Innovative Care in the Emergency Department: Dedicated Psychiatric observation Areas

Many hospital medical centers that provide emergency services to the community at large contain a locked psychiatric treatment unit that serves as an extension of the ED. For EDs that do not have these units, the halls of the ED end up taking the place of the psychiatric treatment unit.

Many of the patients admitted to these EDs sit in the hallway for days without adequate treatment of their symptoms, which is one of the impetuses for writing this book.

In order to address this issue, we recommend the following restructuring of the way the ED team thinks about space allocation for patients with behavioral health needs. A model we suggest is to organize the placement of your patient population into three categories: high acuity, moderate acuity, and low acuity. Depending on the state that you provide treatment in, use of the term “acuity” can have implications for staffing ratio requirements.

Patients that are deemed to be loud, combative, requiring higher intensity of monitoring and care should be placed in an area that has better visibility, with potential access to video monitoring, or closer to a nursing station. The way to conceptualize the process, even within the ED, is as the higher acuity patient stabilizes, and is better controlled medically and psychiatrically, they can be moved to the moderate level acuity area, and then to the lower acuity areas of the ED. Patients that are placed in the higher acuity area should be “medically cleared.” The hope is that these patients have had substance intoxication or use ruled out of their diagnostic picture, but there may be occasions where this has been missed by the diagnosing ED clinician, so these patients may also end up being placed in the higher acuity psychiatric treatment area. Typical symptoms or diagnoses that may require a higher level of monitoring and care include acute psychosis, schizophrenia, schizoaffective disorders, and mania. Patients that have displayed a propensity for self-harm would also be placed in this area.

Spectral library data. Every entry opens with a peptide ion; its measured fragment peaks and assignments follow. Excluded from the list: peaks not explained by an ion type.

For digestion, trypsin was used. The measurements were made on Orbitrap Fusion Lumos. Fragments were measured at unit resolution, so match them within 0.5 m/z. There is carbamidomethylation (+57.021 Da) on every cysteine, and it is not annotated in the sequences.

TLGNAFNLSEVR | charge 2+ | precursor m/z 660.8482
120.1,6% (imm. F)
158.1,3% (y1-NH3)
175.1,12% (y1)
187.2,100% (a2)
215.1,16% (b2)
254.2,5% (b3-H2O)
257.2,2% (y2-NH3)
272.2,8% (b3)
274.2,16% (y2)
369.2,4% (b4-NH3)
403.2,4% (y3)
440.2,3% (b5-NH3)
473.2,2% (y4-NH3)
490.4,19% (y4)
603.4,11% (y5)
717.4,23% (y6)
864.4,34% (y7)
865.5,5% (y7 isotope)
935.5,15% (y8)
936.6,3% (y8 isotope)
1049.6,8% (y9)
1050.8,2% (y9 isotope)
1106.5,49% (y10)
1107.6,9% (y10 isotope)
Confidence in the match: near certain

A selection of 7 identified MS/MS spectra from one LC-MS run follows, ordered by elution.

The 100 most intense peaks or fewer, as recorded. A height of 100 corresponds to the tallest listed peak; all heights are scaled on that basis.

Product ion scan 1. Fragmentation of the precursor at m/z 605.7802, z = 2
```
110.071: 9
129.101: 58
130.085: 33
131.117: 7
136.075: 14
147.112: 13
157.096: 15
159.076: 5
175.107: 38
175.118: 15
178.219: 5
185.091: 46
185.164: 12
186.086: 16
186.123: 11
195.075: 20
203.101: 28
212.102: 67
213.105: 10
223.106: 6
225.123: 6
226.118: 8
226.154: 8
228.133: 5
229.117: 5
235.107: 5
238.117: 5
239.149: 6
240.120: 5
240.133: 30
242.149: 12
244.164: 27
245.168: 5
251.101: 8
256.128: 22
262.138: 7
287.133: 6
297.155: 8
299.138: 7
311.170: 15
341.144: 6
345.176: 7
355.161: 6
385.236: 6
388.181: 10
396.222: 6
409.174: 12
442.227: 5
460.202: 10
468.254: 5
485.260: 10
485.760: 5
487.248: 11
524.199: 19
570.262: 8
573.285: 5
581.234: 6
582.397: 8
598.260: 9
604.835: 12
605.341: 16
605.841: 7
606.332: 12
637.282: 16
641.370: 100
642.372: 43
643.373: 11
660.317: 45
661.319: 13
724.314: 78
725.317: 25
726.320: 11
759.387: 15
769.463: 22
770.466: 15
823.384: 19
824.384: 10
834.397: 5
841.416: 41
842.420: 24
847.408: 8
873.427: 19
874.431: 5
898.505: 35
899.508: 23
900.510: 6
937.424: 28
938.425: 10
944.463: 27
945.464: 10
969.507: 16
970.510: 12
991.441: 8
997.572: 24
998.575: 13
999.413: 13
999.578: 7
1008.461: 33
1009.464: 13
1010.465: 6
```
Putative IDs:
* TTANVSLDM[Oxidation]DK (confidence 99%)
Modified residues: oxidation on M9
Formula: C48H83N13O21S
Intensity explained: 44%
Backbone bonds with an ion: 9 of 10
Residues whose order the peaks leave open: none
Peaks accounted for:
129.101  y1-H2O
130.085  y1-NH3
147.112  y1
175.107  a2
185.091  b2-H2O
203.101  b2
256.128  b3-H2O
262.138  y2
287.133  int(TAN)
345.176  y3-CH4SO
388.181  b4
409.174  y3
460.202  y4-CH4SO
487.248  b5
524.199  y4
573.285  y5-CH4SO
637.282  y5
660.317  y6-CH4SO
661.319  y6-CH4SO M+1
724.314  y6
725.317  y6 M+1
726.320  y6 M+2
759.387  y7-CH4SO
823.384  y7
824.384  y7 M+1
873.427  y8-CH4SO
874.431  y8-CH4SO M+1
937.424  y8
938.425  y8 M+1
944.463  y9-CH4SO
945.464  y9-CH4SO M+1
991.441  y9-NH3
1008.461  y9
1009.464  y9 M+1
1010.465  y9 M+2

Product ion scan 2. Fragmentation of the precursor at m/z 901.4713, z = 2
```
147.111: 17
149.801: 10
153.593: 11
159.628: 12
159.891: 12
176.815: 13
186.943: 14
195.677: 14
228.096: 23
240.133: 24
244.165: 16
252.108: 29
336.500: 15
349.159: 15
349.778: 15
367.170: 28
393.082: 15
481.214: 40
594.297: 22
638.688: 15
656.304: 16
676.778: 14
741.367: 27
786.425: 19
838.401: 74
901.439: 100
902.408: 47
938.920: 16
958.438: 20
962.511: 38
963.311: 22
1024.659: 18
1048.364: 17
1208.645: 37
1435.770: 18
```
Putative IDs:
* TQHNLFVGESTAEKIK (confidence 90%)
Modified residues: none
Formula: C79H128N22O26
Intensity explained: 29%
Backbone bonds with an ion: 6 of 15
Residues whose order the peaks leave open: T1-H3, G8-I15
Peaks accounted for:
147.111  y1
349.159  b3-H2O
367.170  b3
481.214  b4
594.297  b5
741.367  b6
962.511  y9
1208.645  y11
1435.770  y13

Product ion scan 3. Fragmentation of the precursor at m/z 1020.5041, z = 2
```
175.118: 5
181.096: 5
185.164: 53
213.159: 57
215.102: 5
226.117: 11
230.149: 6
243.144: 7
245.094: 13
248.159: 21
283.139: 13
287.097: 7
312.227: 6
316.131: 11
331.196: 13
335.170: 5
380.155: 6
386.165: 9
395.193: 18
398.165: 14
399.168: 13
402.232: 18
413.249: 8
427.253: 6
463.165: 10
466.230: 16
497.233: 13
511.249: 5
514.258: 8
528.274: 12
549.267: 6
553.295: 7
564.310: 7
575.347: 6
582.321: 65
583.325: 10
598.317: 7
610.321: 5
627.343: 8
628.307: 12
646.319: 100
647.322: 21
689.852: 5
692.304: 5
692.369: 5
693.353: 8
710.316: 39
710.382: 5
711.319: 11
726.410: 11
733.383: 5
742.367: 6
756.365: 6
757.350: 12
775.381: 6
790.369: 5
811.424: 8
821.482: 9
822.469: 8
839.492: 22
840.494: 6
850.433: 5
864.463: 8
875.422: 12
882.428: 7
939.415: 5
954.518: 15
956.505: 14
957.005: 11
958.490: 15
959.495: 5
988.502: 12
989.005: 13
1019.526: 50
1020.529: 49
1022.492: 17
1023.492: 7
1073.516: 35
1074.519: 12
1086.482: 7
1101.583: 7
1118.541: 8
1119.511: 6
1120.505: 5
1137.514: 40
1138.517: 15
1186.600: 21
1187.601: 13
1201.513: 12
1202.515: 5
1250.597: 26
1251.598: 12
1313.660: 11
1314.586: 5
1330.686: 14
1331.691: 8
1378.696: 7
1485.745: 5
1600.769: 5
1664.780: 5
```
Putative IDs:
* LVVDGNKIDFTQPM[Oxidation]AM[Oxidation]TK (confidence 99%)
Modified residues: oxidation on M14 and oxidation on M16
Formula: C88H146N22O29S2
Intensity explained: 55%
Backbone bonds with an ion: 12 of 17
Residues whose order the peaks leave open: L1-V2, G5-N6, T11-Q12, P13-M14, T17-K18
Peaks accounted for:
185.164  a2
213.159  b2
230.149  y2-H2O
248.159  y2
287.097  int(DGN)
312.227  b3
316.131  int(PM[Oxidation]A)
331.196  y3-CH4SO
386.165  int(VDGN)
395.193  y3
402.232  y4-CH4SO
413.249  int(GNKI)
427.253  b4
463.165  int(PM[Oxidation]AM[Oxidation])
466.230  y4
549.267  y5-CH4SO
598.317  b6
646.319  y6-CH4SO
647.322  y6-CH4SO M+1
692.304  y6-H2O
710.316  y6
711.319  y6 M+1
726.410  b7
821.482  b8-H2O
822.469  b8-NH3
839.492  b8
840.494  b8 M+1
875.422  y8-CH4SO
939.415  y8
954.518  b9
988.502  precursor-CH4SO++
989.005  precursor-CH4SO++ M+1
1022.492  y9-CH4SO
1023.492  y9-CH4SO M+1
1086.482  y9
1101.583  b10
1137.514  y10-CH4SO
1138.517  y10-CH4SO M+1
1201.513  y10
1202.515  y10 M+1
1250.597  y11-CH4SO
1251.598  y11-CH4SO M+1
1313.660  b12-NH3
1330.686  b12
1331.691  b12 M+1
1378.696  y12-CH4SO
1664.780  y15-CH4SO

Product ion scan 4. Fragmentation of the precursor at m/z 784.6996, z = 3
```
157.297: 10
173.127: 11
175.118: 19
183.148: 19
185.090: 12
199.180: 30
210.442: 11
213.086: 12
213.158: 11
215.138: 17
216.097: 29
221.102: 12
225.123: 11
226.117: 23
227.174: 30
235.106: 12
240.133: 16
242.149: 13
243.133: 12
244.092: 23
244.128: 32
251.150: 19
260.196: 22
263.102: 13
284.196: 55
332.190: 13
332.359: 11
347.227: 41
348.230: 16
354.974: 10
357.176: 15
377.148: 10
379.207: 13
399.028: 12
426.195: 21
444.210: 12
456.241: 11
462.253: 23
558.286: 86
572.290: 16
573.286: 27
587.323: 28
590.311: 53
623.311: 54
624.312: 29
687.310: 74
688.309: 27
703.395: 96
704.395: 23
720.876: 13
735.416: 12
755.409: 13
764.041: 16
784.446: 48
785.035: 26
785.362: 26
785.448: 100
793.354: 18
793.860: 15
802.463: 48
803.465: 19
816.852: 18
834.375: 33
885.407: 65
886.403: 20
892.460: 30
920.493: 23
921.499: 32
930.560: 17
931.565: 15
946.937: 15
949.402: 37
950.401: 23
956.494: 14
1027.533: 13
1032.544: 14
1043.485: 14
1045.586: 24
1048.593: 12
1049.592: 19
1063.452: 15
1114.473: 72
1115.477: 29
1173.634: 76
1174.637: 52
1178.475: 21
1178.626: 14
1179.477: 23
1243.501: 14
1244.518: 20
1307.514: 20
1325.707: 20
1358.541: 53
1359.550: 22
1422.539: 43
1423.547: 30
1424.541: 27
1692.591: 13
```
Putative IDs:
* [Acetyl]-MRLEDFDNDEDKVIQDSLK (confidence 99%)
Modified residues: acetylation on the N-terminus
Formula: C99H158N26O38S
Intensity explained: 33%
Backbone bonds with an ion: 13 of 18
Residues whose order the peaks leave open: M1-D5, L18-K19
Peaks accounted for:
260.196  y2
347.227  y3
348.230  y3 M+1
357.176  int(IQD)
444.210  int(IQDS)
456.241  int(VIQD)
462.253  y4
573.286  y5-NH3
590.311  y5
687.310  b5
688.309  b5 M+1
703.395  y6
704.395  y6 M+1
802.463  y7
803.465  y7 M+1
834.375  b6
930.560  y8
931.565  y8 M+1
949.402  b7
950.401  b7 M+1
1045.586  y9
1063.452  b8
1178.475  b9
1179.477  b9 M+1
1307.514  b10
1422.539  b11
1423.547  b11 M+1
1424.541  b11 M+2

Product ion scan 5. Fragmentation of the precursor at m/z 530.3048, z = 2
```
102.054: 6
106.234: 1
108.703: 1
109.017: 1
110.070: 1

As the patient’s symptoms improve while being treated in the high acuity area, the treatment team can begin to develop a transitional plan for movement to the moderate or lower acuity areas. This depends on the level of improvement that the patient displays, and the continued expected length of stay in the ED.

Many EDs have adopted an innovative approach to developing a safe and therapeutic area for their patients with psychiatric needs to be treated in. A psychiatric “guesting area” has been created as an alternative treatment milieu for the psychiatric patient population in the ED (Waunch and Conley 2011; Winokur and Senteno 2009; Winokur and Waunch 2010). Some hospital systems have used a model in which the guesting area is within the ED walls, while others have utilized a designated space outside of the ED to house patients waiting for psychiatric beds (Levin-Epstein 2015).

 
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